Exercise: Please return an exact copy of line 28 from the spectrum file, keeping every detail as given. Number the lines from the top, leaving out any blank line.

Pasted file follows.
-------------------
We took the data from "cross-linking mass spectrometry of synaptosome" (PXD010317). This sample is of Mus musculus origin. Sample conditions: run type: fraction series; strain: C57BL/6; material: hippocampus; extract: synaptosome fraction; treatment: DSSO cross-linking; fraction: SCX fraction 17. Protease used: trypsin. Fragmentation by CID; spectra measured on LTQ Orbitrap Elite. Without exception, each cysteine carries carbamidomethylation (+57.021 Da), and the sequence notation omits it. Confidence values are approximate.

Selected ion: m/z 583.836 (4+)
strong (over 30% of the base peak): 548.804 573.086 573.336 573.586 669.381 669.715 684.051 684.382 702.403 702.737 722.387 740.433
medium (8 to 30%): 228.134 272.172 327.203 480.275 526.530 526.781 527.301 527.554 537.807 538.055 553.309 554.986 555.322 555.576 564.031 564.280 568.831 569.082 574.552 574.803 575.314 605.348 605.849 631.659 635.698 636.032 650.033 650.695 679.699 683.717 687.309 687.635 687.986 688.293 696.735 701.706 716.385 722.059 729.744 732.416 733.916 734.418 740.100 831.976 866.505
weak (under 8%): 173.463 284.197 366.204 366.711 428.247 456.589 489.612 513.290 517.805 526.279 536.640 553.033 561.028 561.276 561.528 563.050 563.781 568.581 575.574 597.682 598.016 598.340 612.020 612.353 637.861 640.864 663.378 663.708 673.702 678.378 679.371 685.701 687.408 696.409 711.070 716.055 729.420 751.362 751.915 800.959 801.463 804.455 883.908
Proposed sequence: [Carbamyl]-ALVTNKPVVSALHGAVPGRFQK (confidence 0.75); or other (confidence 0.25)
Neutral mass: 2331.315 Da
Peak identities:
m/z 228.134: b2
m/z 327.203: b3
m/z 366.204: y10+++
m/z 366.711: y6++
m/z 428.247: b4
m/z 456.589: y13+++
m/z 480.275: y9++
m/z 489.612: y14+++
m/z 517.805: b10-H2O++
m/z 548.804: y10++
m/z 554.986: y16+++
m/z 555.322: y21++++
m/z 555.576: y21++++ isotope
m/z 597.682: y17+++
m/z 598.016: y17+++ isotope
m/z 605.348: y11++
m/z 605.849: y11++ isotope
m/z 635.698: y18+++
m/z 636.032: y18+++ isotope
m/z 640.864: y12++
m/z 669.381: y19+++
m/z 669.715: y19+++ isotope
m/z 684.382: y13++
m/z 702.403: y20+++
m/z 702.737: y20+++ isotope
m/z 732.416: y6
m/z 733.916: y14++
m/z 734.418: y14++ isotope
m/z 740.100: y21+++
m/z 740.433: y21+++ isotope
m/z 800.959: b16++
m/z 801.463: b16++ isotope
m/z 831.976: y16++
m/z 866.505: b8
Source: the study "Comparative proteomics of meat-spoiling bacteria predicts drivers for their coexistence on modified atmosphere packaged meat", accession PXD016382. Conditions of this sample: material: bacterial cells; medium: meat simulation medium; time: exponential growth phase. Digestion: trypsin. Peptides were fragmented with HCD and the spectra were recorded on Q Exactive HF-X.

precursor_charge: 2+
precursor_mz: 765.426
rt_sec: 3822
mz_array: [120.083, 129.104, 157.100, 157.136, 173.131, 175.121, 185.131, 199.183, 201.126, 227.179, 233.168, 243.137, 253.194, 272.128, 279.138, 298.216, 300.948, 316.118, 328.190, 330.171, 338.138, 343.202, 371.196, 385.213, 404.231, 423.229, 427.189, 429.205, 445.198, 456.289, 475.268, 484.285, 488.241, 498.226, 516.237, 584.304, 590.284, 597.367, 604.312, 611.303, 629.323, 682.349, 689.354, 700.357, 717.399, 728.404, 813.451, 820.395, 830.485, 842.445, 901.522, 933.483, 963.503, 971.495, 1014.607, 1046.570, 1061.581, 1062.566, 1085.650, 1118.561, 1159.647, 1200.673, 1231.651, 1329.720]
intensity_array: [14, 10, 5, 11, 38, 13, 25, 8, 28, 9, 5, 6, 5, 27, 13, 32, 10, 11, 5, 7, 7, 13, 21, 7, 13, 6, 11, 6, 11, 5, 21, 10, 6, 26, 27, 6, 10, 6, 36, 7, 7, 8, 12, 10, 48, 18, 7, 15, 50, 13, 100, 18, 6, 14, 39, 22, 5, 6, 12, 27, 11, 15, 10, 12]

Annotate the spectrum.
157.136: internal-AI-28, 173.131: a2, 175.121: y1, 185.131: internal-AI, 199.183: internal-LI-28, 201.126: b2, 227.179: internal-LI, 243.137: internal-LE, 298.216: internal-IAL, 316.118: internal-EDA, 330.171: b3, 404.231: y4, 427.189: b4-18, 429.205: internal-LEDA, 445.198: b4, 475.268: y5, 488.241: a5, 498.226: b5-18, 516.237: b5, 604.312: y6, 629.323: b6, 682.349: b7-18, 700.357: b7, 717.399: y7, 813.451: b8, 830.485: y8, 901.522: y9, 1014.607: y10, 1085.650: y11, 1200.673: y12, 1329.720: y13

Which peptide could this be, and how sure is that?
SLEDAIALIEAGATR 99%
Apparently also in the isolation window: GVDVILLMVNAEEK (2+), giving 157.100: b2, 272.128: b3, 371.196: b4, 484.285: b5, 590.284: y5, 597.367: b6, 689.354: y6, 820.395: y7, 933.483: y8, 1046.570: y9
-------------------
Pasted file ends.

m/z 640.864: y12++